World Lit

Crackpot Literary Theories

p30200_d_v8_aaLast night I watched the film The Luzhin Defence, an older title, which I got from the library. The film is based on the novel by Nabokov, which I have not read.

After watching the film, I developed an entire literary theory, which I subsequently discovered is utter nonsense, but it is so satisfying I feel I must share it anyway.

The ending of the film reminded me of something my Russian partner once told me.

We were talking about the “American story.” The hero wins against overwhelming odds and there is a happy ending. Good triumphs over evil and we can feel safe and secure knowing Truth, Justice and the American Way are safe. Americans are comfortable with the happy ending even if it’s an illusion. We agree to this conceit the way a ballet audience agrees that it is normal for women to wear tutus and walk on tip toe. It is a narrative convention.

So I asked my partner what the Russian Story was. His answer blew my mind. In the classic Russian tale, he said, boy meets girl. Boy dies. Boy comes back as a ghost. They live (or is it die?) happily ever after and there is a lesson- a moral.

The hero of the Russian story DIES before it has even gotten interesting! The American story is about winning. The Russian story is about what you learn from losing. American heroes continue in the face of all obstacles. They do not waver, and eventually win through sheer force of character and will.

Russian heroes, according to my are destroyed before they even have a chance to begin. Then the hero is reborn to the circumstances, he is victorious in failure and he brings his lesson back to the world. The American story does not teach us what to do with failure. It simply does not give us the option. Villains fail. Heroes succeed.

Now, my partner is a ballet dancer, not a writer. He has not made a study of Russian literature, and I don’t know if his off-the-cuff description of the “Russian story” is accurate or not. It was, in any case, thought-provoking.

When I saw The Luzhin Defence I felt I had confirmation. Spoiler alert: I will now talk about the end of the film.  The Luzhin Defence is the story of a man being driven mad by his obsession with chess. He only knows how to view the world as a chess game. The film focuses on Luzhin’s relationship with a woman named Natalya, who becomes his fiancee. In the film, Luzhin (brilliantly played by John Tuturro) has been sabotaged, and suffers a nervous break-down during a pause in the final game of the world championship. Told that chess is driving him mad, he must choose between a “normal” life with his fiancee but without chess, or chess and madness. He jumps to his death. In the final scene, the grieving Natalya finds Luzhin’s written plans to complete the chess game. Luzhin’s opponent agrees to let her play the game out using his strategy, and it wins.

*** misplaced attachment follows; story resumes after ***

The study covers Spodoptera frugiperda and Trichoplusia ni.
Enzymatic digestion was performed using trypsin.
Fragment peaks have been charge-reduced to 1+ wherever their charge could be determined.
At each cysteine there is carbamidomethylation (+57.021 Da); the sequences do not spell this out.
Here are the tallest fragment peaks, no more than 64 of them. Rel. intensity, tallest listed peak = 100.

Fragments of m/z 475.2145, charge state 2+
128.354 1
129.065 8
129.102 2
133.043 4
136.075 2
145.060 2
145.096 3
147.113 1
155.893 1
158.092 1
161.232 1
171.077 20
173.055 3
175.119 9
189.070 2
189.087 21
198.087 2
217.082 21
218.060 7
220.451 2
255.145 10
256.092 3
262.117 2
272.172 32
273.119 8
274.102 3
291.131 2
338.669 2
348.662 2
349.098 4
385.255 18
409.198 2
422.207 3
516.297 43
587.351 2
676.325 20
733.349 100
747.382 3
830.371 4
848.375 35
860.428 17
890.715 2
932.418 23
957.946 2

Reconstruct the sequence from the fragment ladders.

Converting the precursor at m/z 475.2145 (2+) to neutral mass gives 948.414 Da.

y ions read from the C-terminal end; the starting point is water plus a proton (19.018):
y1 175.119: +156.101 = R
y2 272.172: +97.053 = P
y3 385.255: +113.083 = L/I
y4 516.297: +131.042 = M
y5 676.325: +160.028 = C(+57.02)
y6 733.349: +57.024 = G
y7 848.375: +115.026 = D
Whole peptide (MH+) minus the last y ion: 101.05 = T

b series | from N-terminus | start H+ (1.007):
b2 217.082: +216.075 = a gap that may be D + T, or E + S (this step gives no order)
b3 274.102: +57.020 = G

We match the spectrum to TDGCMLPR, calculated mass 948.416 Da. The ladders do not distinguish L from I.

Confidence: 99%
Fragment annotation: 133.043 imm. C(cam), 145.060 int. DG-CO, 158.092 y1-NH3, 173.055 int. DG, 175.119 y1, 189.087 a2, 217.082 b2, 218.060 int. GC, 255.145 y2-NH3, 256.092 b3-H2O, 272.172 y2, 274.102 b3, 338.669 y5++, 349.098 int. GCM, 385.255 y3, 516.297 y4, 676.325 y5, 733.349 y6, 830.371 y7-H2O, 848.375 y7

Remembering what my partner once said, I concluded that Russian drama is not about what one achieves in his lifetime, but about his legacy. It is not the happy end, the tragic end, or the noble end. It is about the after-effects of a life.

Here’s the problem: The epilogue was not in the novel. From a review in The Guardian:

What was a beautifully structured narrative of mental drama becomes a rather over-familiar costume romance, pillowed by a swooningly sentimental epilogue that has nothing to do with Nabokov’s novel.

So it turns out it is just another example of a film maker adding a happy end (of sorts) to a novel that is felt to be too unsatisfying for the screen.

Steven Poole, in his review sheds some light on the problem film makers often face when translating a novel to film.

A clue is to be found in Nabokov’s 1943 short story, The Assistant Producer, in which the narrator draws a lugubrious parallel between cinema and life, both of which mock the unwary with fatal coincidence. “Indeterminism is banned from the studio,” he writes. That is precisely it: the cinema simply cannot maintain creative ambiguity. How do you preserve the master’s playful indeterminism when a movie must show one thing or the other?